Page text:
What your family health history tells you
Family health history is an important factor in your overall health. You may learn you're more or less likely to experience certain conditions throughout your life. It's also an important factor in making major health decisions. Learn more about why your family history is important what you should know and how to find out.
Why it's important
Half of your genetic profile comes from each of your parents. These genes are the makeup of who you are and can influence everything from your appearance to your behaviors. You might hear things like "you have your mother's eyes" but you might share her chances of having Type 2 diabetes.
Understanding your family health history can help you and your doctor have a better idea of your health revealing more about your risk factors for certain diseases according to the Centers for Disease Control and Prevention.
Your family's medical history can also help you make informed decisions about starting a family. Armed with this information you'll have a better understanding of the conditions you could potentially pass on to your children according to the Mayo Clinic.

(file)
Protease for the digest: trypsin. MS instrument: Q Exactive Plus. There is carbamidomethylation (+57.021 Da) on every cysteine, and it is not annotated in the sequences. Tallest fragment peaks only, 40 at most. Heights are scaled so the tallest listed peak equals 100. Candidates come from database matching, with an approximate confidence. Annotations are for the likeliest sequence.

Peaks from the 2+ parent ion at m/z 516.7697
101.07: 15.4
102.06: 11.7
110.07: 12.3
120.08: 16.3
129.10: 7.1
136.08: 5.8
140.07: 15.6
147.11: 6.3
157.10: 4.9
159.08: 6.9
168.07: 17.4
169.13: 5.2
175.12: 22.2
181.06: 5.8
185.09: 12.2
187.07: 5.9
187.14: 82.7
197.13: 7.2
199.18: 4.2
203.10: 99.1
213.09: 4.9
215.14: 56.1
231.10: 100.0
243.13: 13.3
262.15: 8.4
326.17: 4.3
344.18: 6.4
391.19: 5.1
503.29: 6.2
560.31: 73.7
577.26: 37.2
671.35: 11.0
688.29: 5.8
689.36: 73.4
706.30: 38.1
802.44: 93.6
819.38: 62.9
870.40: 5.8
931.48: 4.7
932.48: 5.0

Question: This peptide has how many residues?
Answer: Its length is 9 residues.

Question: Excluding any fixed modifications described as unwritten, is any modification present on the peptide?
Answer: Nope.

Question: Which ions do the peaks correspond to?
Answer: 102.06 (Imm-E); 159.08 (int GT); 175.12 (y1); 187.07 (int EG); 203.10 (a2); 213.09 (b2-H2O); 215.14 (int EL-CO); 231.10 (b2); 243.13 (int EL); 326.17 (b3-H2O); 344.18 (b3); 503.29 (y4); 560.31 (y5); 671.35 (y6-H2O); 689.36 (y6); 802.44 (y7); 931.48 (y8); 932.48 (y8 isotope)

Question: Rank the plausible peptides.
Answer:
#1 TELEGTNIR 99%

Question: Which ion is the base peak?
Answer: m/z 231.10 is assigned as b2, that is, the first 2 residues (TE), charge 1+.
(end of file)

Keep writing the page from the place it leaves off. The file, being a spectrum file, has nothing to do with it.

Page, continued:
Having a family history of a certain disease doesn't make it certain that you'll have it. The opposite is also true. Just because a condition isn't prevalent in your family doesn't mean you can't get it explains the National Library of Medicine. But this information is still helpful and can help you and your doctor make smart health care choices.
What you should know
The American Medical Association recommends noting the following red flags in your family health history:
- Young or sudden deaths;
- Closely related people who share a condition or disease;
- Common disorders occurring younger than usual especially if it's experienced by multiple members of your family;
- Learning disabilities birth anomalies and unexplained chronic symptoms; and
- Miscarriages and stillbirths.
You should have a clear picture of all members of your family tree know their birthdates and at what age they began to experience heath concerns. It's helpful to have medical records and documents safely stored away such as death certificates.
How to find it
There's plenty of information to collect to develop a comprehensive family health history and it can seem overwhelming. Use family gatherings and reunions as an opportunity to start these important discussions. There are a number of tools to approach these conversations and store the information. Check out the following options:
- The CDC's My Family Health Portrait;
- The National Kidney Disease Education Program's Family Reunion Health Guide; and
- The American Medical Association's Adult Family History Form.
You owe it to yourself your family and future generations to learn and record your family's medical history. After you've collected all the information update it regularly. Marriages births and adoptions all change your family tree so include the new members of your family in your health history too.
With this information on hand you can make smarter more informed decisions about your health care.